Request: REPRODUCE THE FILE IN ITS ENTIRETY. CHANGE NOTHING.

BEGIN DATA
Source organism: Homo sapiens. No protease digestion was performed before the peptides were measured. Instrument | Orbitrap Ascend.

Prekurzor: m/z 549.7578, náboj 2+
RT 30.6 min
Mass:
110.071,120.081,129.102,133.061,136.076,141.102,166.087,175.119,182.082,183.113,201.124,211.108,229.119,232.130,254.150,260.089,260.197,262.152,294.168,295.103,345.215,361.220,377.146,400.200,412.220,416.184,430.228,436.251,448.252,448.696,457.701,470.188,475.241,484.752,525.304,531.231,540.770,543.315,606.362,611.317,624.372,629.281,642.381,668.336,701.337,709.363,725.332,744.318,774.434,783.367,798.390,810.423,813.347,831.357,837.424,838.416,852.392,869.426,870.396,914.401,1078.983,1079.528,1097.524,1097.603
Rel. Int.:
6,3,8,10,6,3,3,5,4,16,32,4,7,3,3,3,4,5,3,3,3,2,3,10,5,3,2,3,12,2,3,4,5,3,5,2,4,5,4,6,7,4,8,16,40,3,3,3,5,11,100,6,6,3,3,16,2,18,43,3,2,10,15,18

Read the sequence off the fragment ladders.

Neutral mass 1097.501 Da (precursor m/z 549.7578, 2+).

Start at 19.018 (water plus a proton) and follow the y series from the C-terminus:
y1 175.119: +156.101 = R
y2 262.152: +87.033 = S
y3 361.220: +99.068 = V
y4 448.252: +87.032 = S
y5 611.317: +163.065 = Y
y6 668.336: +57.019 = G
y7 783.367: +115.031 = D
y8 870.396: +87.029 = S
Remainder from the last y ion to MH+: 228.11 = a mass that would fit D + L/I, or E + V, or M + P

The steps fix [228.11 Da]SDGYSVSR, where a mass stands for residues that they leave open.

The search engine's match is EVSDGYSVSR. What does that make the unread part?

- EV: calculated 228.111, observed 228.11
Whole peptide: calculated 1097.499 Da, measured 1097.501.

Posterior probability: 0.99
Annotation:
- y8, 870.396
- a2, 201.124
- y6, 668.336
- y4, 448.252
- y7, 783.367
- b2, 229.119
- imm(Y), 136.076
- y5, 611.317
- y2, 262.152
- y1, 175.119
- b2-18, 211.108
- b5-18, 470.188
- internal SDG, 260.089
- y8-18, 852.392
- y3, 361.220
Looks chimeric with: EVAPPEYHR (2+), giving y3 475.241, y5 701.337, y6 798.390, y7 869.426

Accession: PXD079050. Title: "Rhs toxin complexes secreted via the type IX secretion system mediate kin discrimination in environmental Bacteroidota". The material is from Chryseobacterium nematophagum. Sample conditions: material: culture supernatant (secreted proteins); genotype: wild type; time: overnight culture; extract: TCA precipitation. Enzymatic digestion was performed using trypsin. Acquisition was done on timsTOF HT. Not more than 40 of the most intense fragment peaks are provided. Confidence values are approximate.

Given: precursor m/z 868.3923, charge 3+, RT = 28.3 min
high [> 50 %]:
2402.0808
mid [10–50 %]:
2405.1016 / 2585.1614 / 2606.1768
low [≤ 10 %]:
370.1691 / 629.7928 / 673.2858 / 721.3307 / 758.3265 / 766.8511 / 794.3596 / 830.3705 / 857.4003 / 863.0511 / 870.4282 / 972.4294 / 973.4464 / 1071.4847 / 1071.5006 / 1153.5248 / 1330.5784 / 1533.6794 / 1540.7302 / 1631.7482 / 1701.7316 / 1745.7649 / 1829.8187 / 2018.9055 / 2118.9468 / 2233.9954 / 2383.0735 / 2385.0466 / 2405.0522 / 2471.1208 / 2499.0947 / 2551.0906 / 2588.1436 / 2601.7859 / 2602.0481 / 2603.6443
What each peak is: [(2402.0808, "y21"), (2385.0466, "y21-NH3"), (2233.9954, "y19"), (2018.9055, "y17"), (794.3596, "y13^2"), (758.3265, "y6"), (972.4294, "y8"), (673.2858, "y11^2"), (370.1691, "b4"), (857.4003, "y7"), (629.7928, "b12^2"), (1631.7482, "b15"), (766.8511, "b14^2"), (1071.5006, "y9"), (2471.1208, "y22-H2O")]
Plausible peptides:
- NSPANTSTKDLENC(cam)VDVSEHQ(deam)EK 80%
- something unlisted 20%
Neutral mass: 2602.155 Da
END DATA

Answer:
Source organism: Homo sapiens. No protease digestion was performed before the peptides were measured. Instrument | Orbitrap Ascend.

Prekurzor: m/z 549.7578, náboj 2+
RT 30.6 min
Mass:
110.071,120.081,129.102,133.061,136.076,141.102,166.087,175.119,182.082,183.113,201.124,211.108,229.119,232.130,254.150,260.089,260.197,262.152,294.168,295.103,345.215,361.220,377.146,400.200,412.220,416.184,430.228,436.251,448.252,448.696,457.701,470.188,475.241,484.752,525.304,531.231,540.770,543.315,606.362,611.317,624.372,629.281,642.381,668.336,701.337,709.363,725.332,744.318,774.434,783.367,798.390,810.423,813.347,831.357,837.424,838.416,852.392,869.426,870.396,914.401,1078.983,1079.528,1097.524,1097.603
Rel. Int.:
6,3,8,10,6,3,3,5,4,16,32,4,7,3,3,3,4,5,3,3,3,2,3,10,5,3,2,3,12,2,3,4,5,3,5,2,4,5,4,6,7,4,8,16,40,3,3,3,5,11,100,6,6,3,3,16,2,18,43,3,2,10,15,18

Read the sequence off the fragment ladders.

Neutral mass 1097.501 Da (precursor m/z 549.7578, 2+).

Start at 19.018 (water plus a proton) and follow the y series from the C-terminus:
y1 175.119: +156.101 = R
y2 262.152: +87.033 = S
y3 361.220: +99.068 = V
y4 448.252: +87.032 = S
y5 611.317: +163.065 = Y
y6 668.336: +57.019 = G
y7 783.367: +115.031 = D
y8 870.396: +87.029 = S
Remainder from the last y ion to MH+: 228.11 = a mass that would fit D + L/I, or E + V, or M + P

The steps fix [228.11 Da]SDGYSVSR, where a mass stands for residues that they leave open.

The search engine's match is EVSDGYSVSR. What does that make the unread part?

- EV: calculated 228.111, observed 228.11
Whole peptide: calculated 1097.499 Da, measured 1097.501.

Posterior probability: 0.99
Annotation:
- y8, 870.396
- a2, 201.124
- y6, 668.336
- y4, 448.252
- y7, 783.367
- b2, 229.119
- imm(Y), 136.076
- y5, 611.317
- y2, 262.152
- y1, 175.119
- b2-18, 211.108
- b5-18, 470.188
- internal SDG, 260.089
- y8-18, 852.392
- y3, 361.220
Looks chimeric with: EVAPPEYHR (2+), giving y3 475.241, y5 701.337, y6 798.390, y7 869.426

Accession: PXD079050. Title: "Rhs toxin complexes secreted via the type IX secretion system mediate kin discrimination in environmental Bacteroidota". The material is from Chryseobacterium nematophagum. Sample conditions: material: culture supernatant (secreted proteins); genotype: wild type; time: overnight culture; extract: TCA precipitation. Enzymatic digestion was performed using trypsin. Acquisition was done on timsTOF HT. Not more than 40 of the most intense fragment peaks are provided. Confidence values are approximate.

Given: precursor m/z 868.3923, charge 3+, RT = 28.3 min
high [> 50 %]:
2402.0808
mid [10–50 %]:
2405.1016 / 2585.1614 / 2606.1768
low [≤ 10 %]:
370.1691 / 629.7928 / 673.2858 / 721.3307 / 758.3265 / 766.8511 / 794.3596 / 830.3705 / 857.4003 / 863.0511 / 870.4282 / 972.4294 / 973.4464 / 1071.4847 / 1071.5006 / 1153.5248 / 1330.5784 / 1533.6794 / 1540.7302 / 1631.7482 / 1701.7316 / 1745.7649 / 1829.8187 / 2018.9055 / 2118.9468 / 2233.9954 / 2383.0735 / 2385.0466 / 2405.0522 / 2471.1208 / 2499.0947 / 2551.0906 / 2588.1436 / 2601.7859 / 2602.0481 / 2603.6443
What each peak is: [(2402.0808, "y21"), (2385.0466, "y21-NH3"), (2233.9954, "y19"), (2018.9055, "y17"), (794.3596, "y13^2"), (758.3265, "y6"), (972.4294, "y8"), (673.2858, "y11^2"), (370.1691, "b4"), (857.4003, "y7"), (629.7928, "b12^2"), (1631.7482, "b15"), (766.8511, "b14^2"), (1071.5006, "y9"), (2471.1208, "y22-H2O")]
Plausible peptides:
- NSPANTSTKDLENC(cam)VDVSEHQ(deam)EK 80%
- something unlisted 20%
Neutral mass: 2602.155 Da